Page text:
Calgary drivers reminded to ‘slow down, move over’ for emergency responders

Click to play video: 'Emergency crews line Deerfoot Trail reminding motorists to slow down and move over'
Emergency crews line Deerfoot Trail reminding motorists to slow down and move over
WATCH: Calgary police are reminding drivers to pay attention around emergency vehicles. A number of first responders were out along a busy stretch of Deerfoot Trail Thursday with their lights flashing urging everyone to slow down. Gaby Rios reports. – Mar 10, 2023

Emergency responders will be parked on both sides of Deerfoot Trail near Glenmore Trail on Thursday evening to remind drivers to slow down and move over when emergency lights are on.

“At the end of the day, we’re out there providing a service for stranded motorists or police. We’re trying to clear a scene and have every operator and every member of the public safe while we’re doing so, get home at the end of the day,” Jeff Hribnak, operations manager with City Wide Towing, said Thursday.

When any emergency vehicle, tow truck or road service vehicle like a snowplow is stopped with its flashing lights activated, drivers are required by law to slow down to 60 km/h or the posted speed limit – whichever is slower – in the adjacent lane.

“It can be quite terrifying for an operator or any motorist that’s outside their vehicle changing a tire on their own with cars whipping by at 100 km/h, 110 km/h,” Hribnak said.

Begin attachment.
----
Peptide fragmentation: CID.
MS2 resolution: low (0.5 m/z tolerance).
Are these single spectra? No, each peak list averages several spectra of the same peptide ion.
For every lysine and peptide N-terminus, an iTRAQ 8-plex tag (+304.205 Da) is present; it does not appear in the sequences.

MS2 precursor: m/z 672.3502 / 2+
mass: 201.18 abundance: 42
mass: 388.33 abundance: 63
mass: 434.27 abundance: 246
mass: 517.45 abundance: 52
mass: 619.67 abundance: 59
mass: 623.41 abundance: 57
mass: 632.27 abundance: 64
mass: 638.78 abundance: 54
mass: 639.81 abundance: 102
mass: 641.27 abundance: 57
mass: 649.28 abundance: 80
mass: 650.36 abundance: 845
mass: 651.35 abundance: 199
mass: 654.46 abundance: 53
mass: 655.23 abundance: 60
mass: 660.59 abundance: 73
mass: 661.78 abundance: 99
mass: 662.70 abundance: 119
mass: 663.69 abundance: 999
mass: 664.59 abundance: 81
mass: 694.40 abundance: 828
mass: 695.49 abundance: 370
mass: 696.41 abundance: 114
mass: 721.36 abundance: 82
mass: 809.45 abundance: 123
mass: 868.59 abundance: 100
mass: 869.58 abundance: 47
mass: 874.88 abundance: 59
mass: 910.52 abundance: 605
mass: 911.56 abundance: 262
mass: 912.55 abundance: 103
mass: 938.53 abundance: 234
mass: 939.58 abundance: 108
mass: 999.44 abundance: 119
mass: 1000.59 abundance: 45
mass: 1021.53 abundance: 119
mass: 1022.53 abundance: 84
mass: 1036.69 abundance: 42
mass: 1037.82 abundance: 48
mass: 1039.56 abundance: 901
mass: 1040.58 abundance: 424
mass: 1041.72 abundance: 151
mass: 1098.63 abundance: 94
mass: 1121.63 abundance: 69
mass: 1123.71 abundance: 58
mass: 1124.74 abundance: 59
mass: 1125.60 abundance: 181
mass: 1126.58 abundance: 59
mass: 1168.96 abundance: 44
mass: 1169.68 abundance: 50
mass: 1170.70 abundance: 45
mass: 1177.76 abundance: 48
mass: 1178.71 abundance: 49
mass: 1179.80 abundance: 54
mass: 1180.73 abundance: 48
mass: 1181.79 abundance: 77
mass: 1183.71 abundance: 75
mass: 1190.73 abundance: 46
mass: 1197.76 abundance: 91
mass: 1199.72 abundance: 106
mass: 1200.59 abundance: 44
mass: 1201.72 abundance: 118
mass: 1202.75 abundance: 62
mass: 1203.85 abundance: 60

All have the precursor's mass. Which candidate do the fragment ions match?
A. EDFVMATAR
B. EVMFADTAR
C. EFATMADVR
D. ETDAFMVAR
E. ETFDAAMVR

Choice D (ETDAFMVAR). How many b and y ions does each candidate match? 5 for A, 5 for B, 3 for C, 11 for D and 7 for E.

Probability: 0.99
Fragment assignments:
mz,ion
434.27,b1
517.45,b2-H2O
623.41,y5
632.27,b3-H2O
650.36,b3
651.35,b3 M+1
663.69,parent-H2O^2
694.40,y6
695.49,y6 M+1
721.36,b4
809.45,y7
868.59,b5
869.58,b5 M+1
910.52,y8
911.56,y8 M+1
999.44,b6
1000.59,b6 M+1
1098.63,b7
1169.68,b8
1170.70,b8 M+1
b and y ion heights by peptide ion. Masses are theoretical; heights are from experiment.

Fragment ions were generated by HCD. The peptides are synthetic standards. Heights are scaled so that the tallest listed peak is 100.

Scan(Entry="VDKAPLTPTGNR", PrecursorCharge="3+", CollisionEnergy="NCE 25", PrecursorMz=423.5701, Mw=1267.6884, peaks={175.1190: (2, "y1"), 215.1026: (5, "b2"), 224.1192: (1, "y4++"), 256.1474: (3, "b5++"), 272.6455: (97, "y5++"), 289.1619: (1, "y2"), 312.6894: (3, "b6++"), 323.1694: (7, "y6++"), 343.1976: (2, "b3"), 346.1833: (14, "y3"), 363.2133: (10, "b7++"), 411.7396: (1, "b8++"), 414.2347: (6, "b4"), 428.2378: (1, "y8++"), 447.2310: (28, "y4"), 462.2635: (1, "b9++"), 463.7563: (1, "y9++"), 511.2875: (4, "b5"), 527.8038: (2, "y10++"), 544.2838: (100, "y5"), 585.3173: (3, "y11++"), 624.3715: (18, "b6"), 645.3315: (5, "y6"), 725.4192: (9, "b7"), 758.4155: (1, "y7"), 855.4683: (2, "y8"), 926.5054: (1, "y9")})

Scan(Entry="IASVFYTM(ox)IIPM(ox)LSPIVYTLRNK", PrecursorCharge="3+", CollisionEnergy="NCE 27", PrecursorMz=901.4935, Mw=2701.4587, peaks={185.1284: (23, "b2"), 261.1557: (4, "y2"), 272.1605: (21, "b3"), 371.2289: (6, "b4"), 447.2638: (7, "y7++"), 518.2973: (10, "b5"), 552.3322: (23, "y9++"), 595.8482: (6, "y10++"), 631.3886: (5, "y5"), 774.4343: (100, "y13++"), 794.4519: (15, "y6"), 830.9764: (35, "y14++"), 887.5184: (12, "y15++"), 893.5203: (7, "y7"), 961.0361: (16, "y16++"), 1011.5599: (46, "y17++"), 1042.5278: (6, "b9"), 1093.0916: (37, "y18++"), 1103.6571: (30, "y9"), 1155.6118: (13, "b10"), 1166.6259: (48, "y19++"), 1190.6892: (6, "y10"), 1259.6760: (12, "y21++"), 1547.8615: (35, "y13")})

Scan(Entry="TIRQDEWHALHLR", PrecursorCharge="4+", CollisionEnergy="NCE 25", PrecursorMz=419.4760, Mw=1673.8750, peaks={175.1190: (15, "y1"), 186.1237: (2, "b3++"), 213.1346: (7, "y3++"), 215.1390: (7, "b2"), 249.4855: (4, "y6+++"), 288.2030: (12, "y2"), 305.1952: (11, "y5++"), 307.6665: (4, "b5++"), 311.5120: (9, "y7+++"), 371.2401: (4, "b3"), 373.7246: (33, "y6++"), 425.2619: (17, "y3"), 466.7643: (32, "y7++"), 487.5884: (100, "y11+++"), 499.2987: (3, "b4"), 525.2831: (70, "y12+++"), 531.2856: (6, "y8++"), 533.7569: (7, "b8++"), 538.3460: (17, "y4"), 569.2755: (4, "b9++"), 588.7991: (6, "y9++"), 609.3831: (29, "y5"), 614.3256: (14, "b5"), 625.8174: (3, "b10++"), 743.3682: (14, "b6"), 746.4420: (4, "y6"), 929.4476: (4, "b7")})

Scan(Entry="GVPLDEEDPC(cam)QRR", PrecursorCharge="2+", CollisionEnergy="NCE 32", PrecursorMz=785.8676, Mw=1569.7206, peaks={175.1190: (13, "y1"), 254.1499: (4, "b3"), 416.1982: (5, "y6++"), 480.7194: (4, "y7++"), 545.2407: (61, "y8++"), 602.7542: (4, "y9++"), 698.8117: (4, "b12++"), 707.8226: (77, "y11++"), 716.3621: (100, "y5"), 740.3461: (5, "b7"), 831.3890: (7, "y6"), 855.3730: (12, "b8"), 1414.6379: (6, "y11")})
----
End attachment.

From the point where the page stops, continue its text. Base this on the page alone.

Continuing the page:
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Fines for passing an emergency vehicle that is stopped at the side of the road with its flashing lights on are doubled when speeding, ranging from $136 to $991 depending on the speed. Speeding at more than 50 km/h over the limit will result in a mandatory court appearance.

While some tow truck companies will have a second vehicle on the scene as an extra alert for drivers to slow down, the City Wide Towing manager said the training for his operators is focused on their safety.

“Never turn your back to live traffic. You’re always keeping an eye on what’s coming at you, whether you’re walking backwards to your truck to grab something, at least you have eye contact with the motorists coming at you.”

Firefighters are often the first responders at traffic accidents, putting them at risk while helping people in the accident.

Click to play video: 'Alberta snowplow drivers issue warning to motorists after several collisions'
Alberta snowplow drivers issue warning to motorists after several collisions

“One of the things that I was told when I came on to the fire department 21 years ago was that the most dangerous place I will be is at the side of Deerfoot or another high speed roadway,” Calgary Fire Department public information officer Carol Henke said. “And in my experience, that is completely true.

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“Yes, house fires are dangerous, but this is incredibly dangerous because of the speeds.”

Henke mentioned a recent video on social media of a driver passing a fire truck at speed on the right hand side, an incident that fortunately did not result in any firefighters being injured.